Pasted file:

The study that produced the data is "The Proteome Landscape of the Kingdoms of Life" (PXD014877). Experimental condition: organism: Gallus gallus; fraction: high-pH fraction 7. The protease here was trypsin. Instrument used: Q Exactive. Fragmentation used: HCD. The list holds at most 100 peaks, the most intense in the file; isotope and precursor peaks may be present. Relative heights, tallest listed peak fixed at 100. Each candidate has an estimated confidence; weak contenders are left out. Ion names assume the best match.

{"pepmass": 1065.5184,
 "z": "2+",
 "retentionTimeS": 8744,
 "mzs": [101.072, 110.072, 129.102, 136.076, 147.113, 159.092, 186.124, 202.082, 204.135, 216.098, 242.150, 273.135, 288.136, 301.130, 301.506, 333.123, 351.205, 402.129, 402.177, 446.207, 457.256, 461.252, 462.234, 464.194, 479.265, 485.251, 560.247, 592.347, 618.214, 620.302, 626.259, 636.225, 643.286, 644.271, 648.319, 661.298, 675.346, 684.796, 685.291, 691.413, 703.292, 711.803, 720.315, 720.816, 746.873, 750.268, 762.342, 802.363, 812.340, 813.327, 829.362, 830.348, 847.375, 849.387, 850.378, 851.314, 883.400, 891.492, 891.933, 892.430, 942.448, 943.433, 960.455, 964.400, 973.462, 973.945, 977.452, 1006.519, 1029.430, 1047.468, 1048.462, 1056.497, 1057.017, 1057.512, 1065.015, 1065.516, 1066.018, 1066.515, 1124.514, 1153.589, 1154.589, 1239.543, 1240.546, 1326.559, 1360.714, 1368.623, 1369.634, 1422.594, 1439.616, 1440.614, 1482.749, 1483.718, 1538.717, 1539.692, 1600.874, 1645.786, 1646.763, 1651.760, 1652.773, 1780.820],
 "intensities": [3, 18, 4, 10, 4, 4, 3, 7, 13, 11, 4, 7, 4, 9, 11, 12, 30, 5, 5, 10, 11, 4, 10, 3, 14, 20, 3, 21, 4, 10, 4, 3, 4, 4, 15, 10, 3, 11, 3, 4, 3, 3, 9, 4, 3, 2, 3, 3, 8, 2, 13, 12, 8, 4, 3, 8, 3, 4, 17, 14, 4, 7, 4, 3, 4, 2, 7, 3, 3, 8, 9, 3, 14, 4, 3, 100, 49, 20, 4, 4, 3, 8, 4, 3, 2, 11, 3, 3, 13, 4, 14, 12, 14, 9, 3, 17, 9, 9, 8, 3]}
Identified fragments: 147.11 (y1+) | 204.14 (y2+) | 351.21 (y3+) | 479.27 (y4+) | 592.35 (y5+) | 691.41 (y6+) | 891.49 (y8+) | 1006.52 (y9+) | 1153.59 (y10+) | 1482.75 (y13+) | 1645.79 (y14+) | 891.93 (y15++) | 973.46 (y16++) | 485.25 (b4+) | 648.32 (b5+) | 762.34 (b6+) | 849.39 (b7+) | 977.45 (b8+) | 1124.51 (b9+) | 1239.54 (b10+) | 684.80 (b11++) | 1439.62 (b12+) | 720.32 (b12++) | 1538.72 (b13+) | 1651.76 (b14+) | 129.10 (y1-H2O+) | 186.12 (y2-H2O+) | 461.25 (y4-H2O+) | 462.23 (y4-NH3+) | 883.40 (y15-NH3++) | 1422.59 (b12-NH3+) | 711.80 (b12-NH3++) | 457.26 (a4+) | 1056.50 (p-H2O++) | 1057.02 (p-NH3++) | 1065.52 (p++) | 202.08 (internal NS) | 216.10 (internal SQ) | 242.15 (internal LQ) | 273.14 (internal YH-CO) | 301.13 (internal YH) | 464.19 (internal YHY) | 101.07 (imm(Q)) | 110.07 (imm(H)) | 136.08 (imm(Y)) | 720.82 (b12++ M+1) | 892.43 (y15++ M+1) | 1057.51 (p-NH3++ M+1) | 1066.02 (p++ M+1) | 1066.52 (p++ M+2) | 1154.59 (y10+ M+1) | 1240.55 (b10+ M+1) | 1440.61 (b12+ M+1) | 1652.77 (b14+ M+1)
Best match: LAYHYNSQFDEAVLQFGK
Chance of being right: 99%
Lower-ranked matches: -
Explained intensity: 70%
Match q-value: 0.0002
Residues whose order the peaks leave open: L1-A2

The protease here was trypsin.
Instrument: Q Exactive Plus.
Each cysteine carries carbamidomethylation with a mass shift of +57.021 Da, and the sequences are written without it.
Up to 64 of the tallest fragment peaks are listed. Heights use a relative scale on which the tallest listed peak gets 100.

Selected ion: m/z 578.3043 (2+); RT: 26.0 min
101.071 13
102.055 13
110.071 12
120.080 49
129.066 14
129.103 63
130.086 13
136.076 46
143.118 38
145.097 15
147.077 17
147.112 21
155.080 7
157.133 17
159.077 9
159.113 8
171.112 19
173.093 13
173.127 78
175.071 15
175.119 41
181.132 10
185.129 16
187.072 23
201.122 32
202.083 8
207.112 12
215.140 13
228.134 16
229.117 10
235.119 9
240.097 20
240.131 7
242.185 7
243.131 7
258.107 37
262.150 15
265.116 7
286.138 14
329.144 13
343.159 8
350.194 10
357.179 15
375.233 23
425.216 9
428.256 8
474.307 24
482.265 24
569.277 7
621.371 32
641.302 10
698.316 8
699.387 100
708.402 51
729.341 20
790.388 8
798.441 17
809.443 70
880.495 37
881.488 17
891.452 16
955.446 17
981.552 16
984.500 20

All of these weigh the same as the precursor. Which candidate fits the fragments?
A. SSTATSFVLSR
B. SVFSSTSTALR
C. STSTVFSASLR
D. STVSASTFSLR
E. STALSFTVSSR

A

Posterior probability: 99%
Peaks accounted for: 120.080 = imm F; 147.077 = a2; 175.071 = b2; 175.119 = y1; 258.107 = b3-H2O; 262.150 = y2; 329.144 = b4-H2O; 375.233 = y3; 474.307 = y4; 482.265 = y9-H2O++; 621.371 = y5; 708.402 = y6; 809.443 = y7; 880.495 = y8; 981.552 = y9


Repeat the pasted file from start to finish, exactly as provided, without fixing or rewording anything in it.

The study that produced the data is "The Proteome Landscape of the Kingdoms of Life" (PXD014877). Experimental condition: organism: Gallus gallus; fraction: high-pH fraction 7. The protease here was trypsin. Instrument used: Q Exactive. Fragmentation used: HCD. The list holds at most 100 peaks, the most intense in the file; isotope and precursor peaks may be present. Relative heights, tallest listed peak fixed at 100. Each candidate has an estimated confidence; weak contenders are left out. Ion names assume the best match.

{"pepmass": 1065.5184,
 "z": "2+",
 "retentionTimeS": 8744,
 "mzs": [101.072, 110.072, 129.102, 136.076, 147.113, 159.092, 186.124, 202.082, 204.135, 216.098, 242.150, 273.135, 288.136, 301.130, 301.506, 333.123, 351.205, 402.129, 402.177, 446.207, 457.256, 461.252, 462.234, 464.194, 479.265, 485.251, 560.247, 592.347, 618.214, 620.302, 626.259, 636.225, 643.286, 644.271, 648.319, 661.298, 675.346, 684.796, 685.291, 691.413, 703.292, 711.803, 720.315, 720.816, 746.873, 750.268, 762.342, 802.363, 812.340, 813.327, 829.362, 830.348, 847.375, 849.387, 850.378, 851.314, 883.400, 891.492, 891.933, 892.430, 942.448, 943.433, 960.455, 964.400, 973.462, 973.945, 977.452, 1006.519, 1029.430, 1047.468, 1048.462, 1056.497, 1057.017, 1057.512, 1065.015, 1065.516, 1066.018, 1066.515, 1124.514, 1153.589, 1154.589, 1239.543, 1240.546, 1326.559, 1360.714, 1368.623, 1369.634, 1422.594, 1439.616, 1440.614, 1482.749, 1483.718, 1538.717, 1539.692, 1600.874, 1645.786, 1646.763, 1651.760, 1652.773, 1780.820],
 "intensities": [3, 18, 4, 10, 4, 4, 3, 7, 13, 11, 4, 7, 4, 9, 11, 12, 30, 5, 5, 10, 11, 4, 10, 3, 14, 20, 3, 21, 4, 10, 4, 3, 4, 4, 15, 10, 3, 11, 3, 4, 3, 3, 9, 4, 3, 2, 3, 3, 8, 2, 13, 12, 8, 4, 3, 8, 3, 4, 17, 14, 4, 7, 4, 3, 4, 2, 7, 3, 3, 8, 9, 3, 14, 4, 3, 100, 49, 20, 4, 4, 3, 8, 4, 3, 2, 11, 3, 3, 13, 4, 14, 12, 14, 9, 3, 17, 9, 9, 8, 3]}
Identified fragments: 147.11 (y1+) | 204.14 (y2+) | 351.21 (y3+) | 479.27 (y4+) | 592.35 (y5+) | 691.41 (y6+) | 891.49 (y8+) | 1006.52 (y9+) | 1153.59 (y10+) | 1482.75 (y13+) | 1645.79 (y14+) | 891.93 (y15++) | 973.46 (y16++) | 485.25 (b4+) | 648.32 (b5+) | 762.34 (b6+) | 849.39 (b7+) | 977.45 (b8+) | 1124.51 (b9+) | 1239.54 (b10+) | 684.80 (b11++) | 1439.62 (b12+) | 720.32 (b12++) | 1538.72 (b13+) | 1651.76 (b14+) | 129.10 (y1-H2O+) | 186.12 (y2-H2O+) | 461.25 (y4-H2O+) | 462.23 (y4-NH3+) | 883.40 (y15-NH3++) | 1422.59 (b12-NH3+) | 711.80 (b12-NH3++) | 457.26 (a4+) | 1056.50 (p-H2O++) | 1057.02 (p-NH3++) | 1065.52 (p++) | 202.08 (internal NS) | 216.10 (internal SQ) | 242.15 (internal LQ) | 273.14 (internal YH-CO) | 301.13 (internal YH) | 464.19 (internal YHY) | 101.07 (imm(Q)) | 110.07 (imm(H)) | 136.08 (imm(Y)) | 720.82 (b12++ M+1) | 892.43 (y15++ M+1) | 1057.51 (p-NH3++ M+1) | 1066.02 (p++ M+1) | 1066.52 (p++ M+2) | 1154.59 (y10+ M+1) | 1240.55 (b10+ M+1) | 1440.61 (b12+ M+1) | 1652.77 (b14+ M+1)
Best match: LAYHYNSQFDEAVLQFGK
Chance of being right: 99%
Lower-ranked matches: -
Explained intensity: 70%
Match q-value: 0.0002
Residues whose order the peaks leave open: L1-A2

The protease here was trypsin.
Instrument: Q Exactive Plus.
Each cysteine carries carbamidomethylation with a mass shift of +57.021 Da, and the sequences are written without it.
Up to 64 of the tallest fragment peaks are listed. Heights use a relative scale on which the tallest listed peak gets 100.

Selected ion: m/z 578.3043 (2+); RT: 26.0 min
101.071 13
102.055 13
110.071 12
120.080 49
129.066 14
129.103 63
130.086 13
136.076 46
143.118 38
145.097 15
147.077 17
147.112 21
155.080 7
157.133 17
159.077 9
159.113 8
171.112 19
173.093 13
173.127 78
175.071 15
175.119 41
181.132 10
185.129 16
187.072 23
201.122 32
202.083 8
207.112 12
215.140 13
228.134 16
229.117 10
235.119 9
240.097 20
240.131 7
242.185 7
243.131 7
258.107 37
262.150 15
265.116 7
286.138 14
329.144 13
343.159 8
350.194 10
357.179 15
375.233 23
425.216 9
428.256 8
474.307 24
482.265 24
569.277 7
621.371 32
641.302 10
698.316 8
699.387 100
708.402 51
729.341 20
790.388 8
798.441 17
809.443 70
880.495 37
881.488 17
891.452 16
955.446 17
981.552 16
984.500 20

All of these weigh the same as the precursor. Which candidate fits the fragments?
A. SSTATSFVLSR
B. SVFSSTSTALR
C. STSTVFSASLR
D. STVSASTFSLR
E. STALSFTVSSR

A

Posterior probability: 99%
Peaks accounted for: 120.080 = imm F; 147.077 = a2; 175.071 = b2; 175.119 = y1; 258.107 = b3-H2O; 262.150 = y2; 329.144 = b4-H2O; 375.233 = y3; 474.307 = y4; 482.265 = y9-H2O++; 621.371 = y5; 708.402 = y6; 809.443 = y7; 880.495 = y8; 981.552 = y9